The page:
Restaurants and bars are having to work harder than ever to attract footfall.  Opening a new venue isn’t the only way to achieve growth, to succeed you must focus on sustainability, offer and experience.

Traditional boardroom dictates of making a buck whatever the cost is thankfully changing as decision makers realise an ‘anything goes’ mentality is no longer the golden ticket to success.  Consumers want to relate to brands that have ethical values with a purpose, so business can no longer be purely about delivering share value to investors.

And there’s something very reassuring and hopeful in this change of mindset, even if it’s being driven by growing consumer and government pressure.

The total amount of avoidable food wasted in the UK every year from the hospitality sector is one million tonnes (source: WRAP).  Government is also placing increasing emphasis on tackling the issue, with hospitality, retail and food operators being asked to sign a pledge to half food waste by 2030 and have 50% of the UK’s largest food businesses measuring, reporting and acting on food waste this year.

The call has been made by environment secretary Michael Gove and the government’s food surplus and waste champion Ben Elliot at the Step up to the Plate symposium, held at London’s V&A museum which is also hosting the FOOD: Bigger than a Plate exhibition.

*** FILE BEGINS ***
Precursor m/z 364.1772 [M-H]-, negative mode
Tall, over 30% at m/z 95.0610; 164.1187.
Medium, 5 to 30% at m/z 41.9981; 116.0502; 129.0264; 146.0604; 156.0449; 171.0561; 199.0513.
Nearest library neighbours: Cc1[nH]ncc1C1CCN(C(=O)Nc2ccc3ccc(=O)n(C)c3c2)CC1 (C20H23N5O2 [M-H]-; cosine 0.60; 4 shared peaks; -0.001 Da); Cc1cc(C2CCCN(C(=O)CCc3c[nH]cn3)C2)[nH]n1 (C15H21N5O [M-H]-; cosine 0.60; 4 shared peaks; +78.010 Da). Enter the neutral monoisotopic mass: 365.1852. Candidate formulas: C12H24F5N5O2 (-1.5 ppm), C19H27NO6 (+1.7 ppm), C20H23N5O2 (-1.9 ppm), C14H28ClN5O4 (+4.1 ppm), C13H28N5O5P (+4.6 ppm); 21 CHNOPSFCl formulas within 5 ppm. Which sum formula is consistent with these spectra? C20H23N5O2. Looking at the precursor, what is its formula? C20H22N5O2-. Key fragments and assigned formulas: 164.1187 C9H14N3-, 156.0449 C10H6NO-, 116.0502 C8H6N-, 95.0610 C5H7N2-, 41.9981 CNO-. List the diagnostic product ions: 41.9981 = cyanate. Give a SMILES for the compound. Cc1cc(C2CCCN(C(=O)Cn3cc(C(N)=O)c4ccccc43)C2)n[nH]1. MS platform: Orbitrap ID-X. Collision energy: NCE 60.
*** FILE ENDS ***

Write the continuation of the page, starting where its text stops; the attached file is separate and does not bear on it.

The good news for hospitality operators is the solution isn’t rocket science – it’s largely down to good stock and order management.  Careful menu planning and recipe modelling are key by considering the carbon footprint of the products you use, minimise waste through portion sizes, operate strong kitchen management and good stock control.

In summary, it’s all about having access to real time data on sales at point of service, purchase volumes and stock levels, together with the ability to control the purchasing of every outlet.

I saw this in action on a menu recently, where a high street casual dining brand was offering smaller plates, for smaller appetites.  There wasn’t much of a cost incentive, so the margins were going to be very good, but it goes to show with simple, clever wording on a menu you can make a difference.

Bringing it back to stock and order, the difference that can be made by making small incremental improvements in your process can collectively have a big impact.

Sustainability benefits will be achieved in terms of reducing packaging, food waste and CO2 omissions, to name just a few.  And when combined, these incremental savings stack up to not only make a significant contribution to the bottom line, but also to the corporate and social responsibility (CSR) objectives your customers (and government) increasingly expect of you.

For hospitality it’s never been easier through integrated technology, so that real-time data can be aggregated quickly to create comprehensive reporting in an easy to understand format.  Taking an intelligent approach to wastage will not only reduce your impact on the environment but will enhance your ethical credentials, which are increasingly important to build brand loyalty and confidence.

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